Recently, Trivago implemented a test across select small markets that could shake up how the auction will behave in the future. This test has created fixed positions for three out of the four top ad positions that are shown.
What does this mean for advertisers?
This is currently just a test to see how the algorithm ranks the top four ad positions and has not had site-wide implementation. Below you can see the differences between the experiment in test markets and what the rest of the world sees when they visit Trivago.
What has changed about the alternative spots in the top four?
The way the first position in the auction is selected has largely gone unchanged, while the next three spots now see different criteria in their algorithms. The second spot, usually occupied by suppliers, is exclusively displaying suppliers that direct the traveler directly to the hotel website rather than the highest bidder between suppliers and OTAs. The third spot is reserved for either Trivago Express Bookings or an alternate deal. The final ad slot will be reserved for the best rate available with a competitive CPC in a case where more than one has the best price.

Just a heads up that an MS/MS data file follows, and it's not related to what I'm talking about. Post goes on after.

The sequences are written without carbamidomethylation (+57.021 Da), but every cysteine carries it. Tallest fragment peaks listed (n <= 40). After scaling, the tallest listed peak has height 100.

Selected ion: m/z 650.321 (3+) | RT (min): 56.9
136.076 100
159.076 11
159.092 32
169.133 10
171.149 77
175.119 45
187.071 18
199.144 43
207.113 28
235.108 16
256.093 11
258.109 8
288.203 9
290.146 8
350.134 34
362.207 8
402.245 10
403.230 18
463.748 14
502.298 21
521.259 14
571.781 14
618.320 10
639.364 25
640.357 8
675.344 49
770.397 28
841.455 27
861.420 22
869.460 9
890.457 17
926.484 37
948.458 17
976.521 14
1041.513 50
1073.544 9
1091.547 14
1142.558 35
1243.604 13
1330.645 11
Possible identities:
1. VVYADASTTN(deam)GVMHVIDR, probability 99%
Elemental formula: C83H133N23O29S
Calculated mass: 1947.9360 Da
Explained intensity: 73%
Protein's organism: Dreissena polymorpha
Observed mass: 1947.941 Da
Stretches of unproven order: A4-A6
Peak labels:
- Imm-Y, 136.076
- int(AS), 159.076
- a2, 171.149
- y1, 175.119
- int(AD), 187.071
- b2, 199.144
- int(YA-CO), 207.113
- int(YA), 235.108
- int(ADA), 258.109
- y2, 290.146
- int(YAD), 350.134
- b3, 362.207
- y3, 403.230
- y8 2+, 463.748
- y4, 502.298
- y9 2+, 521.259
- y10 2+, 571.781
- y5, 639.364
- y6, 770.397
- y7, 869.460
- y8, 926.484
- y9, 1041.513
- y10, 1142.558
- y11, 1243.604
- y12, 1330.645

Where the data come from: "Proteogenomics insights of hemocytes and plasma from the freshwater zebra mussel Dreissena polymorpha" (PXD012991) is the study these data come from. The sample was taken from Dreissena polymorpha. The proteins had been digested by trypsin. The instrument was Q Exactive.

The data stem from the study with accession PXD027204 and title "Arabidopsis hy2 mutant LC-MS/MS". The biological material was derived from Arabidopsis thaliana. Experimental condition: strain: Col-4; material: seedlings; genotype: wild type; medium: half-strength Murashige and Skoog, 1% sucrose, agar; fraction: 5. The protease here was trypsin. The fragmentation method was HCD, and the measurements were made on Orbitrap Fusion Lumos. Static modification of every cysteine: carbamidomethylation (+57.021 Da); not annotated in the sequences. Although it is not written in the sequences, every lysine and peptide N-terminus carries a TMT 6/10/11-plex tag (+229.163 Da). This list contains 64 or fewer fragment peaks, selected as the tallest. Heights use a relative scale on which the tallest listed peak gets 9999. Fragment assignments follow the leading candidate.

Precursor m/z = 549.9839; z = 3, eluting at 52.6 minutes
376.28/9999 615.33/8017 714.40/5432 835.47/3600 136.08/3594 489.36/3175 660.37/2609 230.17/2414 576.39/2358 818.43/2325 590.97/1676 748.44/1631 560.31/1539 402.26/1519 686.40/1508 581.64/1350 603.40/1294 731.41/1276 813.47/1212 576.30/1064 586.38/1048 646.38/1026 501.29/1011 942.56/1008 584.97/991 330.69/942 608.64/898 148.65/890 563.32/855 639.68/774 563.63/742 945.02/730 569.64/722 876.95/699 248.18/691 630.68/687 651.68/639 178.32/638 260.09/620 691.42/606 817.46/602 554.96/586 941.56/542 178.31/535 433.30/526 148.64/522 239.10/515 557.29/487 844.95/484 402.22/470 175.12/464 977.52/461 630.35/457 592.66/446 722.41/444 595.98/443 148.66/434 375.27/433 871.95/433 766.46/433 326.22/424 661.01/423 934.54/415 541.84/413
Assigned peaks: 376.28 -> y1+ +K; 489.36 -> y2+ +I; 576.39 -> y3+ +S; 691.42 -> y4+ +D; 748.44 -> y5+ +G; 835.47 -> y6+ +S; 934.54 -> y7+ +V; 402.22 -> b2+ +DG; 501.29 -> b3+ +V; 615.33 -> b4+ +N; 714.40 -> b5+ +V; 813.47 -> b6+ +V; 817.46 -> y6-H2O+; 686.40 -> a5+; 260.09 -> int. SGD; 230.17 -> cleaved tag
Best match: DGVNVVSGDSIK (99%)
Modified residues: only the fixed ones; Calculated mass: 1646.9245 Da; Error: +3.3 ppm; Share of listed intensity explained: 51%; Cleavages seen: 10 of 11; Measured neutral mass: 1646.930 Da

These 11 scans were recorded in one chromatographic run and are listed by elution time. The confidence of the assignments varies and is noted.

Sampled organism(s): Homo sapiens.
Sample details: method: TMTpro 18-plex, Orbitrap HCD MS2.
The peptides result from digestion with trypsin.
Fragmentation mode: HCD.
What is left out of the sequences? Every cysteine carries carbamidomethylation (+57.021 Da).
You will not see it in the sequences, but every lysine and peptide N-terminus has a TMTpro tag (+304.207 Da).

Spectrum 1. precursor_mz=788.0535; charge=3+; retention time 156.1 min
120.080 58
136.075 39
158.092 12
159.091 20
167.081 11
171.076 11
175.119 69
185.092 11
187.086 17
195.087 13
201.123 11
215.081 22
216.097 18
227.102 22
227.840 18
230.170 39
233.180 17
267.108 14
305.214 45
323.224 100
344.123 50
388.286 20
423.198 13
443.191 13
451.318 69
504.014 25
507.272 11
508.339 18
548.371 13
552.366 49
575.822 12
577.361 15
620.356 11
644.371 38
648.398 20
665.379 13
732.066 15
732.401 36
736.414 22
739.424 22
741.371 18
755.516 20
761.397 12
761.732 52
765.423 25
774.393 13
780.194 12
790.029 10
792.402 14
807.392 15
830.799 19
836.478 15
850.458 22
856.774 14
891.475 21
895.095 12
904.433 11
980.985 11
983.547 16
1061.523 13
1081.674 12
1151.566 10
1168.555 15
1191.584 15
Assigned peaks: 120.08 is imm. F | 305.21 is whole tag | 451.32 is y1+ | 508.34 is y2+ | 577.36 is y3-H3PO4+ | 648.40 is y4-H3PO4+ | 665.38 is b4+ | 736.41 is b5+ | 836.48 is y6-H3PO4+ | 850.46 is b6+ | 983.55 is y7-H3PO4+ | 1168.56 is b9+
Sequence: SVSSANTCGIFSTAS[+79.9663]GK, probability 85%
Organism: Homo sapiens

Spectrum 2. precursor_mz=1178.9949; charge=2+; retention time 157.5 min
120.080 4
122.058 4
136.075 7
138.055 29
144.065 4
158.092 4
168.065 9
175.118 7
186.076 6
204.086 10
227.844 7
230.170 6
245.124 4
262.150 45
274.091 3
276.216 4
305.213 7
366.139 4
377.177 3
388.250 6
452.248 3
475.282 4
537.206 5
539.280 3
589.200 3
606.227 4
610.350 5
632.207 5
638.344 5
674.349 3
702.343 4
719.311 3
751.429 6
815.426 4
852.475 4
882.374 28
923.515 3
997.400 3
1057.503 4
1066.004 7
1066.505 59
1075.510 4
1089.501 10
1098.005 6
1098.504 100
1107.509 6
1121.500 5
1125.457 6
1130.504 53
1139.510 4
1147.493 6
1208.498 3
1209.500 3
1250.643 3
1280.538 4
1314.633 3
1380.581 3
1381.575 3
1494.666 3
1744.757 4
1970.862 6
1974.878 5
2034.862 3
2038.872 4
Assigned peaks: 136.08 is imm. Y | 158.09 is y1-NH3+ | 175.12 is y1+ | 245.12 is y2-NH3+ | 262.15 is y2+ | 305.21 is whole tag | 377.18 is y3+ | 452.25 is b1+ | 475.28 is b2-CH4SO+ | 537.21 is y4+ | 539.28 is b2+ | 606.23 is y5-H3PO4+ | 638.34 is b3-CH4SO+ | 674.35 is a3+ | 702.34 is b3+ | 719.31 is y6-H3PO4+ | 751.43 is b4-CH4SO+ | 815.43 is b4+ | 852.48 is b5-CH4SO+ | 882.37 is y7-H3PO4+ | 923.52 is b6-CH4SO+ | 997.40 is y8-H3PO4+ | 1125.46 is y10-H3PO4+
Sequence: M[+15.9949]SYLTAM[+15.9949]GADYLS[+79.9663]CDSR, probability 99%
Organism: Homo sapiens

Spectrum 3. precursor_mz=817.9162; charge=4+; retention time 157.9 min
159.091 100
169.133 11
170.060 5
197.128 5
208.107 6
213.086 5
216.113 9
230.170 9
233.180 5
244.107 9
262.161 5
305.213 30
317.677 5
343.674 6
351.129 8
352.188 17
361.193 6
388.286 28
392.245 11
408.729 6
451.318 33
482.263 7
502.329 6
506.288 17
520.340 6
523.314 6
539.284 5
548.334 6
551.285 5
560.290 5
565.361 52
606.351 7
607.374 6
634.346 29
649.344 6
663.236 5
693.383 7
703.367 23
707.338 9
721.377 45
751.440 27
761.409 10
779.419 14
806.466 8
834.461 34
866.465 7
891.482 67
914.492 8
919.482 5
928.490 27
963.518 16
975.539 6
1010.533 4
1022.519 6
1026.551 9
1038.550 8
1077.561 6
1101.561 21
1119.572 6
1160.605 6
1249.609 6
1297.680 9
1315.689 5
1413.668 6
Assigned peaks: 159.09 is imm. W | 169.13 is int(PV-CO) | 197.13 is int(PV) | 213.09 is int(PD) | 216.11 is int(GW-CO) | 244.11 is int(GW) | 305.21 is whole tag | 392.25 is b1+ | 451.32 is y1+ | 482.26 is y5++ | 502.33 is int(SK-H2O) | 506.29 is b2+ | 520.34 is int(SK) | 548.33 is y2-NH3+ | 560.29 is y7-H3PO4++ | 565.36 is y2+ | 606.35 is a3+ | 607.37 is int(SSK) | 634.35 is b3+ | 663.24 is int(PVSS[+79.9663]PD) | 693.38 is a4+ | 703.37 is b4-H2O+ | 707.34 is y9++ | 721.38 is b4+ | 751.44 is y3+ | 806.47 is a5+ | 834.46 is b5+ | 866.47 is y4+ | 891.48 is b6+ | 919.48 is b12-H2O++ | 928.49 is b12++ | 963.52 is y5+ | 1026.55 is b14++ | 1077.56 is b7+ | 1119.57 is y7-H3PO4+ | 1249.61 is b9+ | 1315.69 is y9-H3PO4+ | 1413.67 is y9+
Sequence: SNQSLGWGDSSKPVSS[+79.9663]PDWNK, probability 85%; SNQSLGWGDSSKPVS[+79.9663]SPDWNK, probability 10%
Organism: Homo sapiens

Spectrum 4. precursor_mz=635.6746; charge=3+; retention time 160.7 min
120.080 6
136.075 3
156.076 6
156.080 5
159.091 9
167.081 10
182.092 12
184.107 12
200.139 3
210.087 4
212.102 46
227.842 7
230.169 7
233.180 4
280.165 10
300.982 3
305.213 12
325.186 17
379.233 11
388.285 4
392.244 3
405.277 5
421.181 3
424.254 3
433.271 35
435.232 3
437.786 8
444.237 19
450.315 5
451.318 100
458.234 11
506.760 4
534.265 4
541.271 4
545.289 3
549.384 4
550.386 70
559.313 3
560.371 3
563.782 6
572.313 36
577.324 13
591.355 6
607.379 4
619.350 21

What does an experiment like this mean for future auctions?
There are a few hypotheses we feel could warrant this step from Trivago. Click traffic is primarily drawn to the top spot; it’s the easiest to see, offers a feasible rate and is most often the first option travelers are drawn to when visiting a travel website. This test could be used to study auction behavior with defined slots for advertisers, to determine if this new logic disperses click traffic, which would lead to more competitive CPC prices across auctions.
It will be interesting to see how this test affects overall CPC, CVR and CTR in both suppliers and OTAs as well as the importance of the top position in the auction.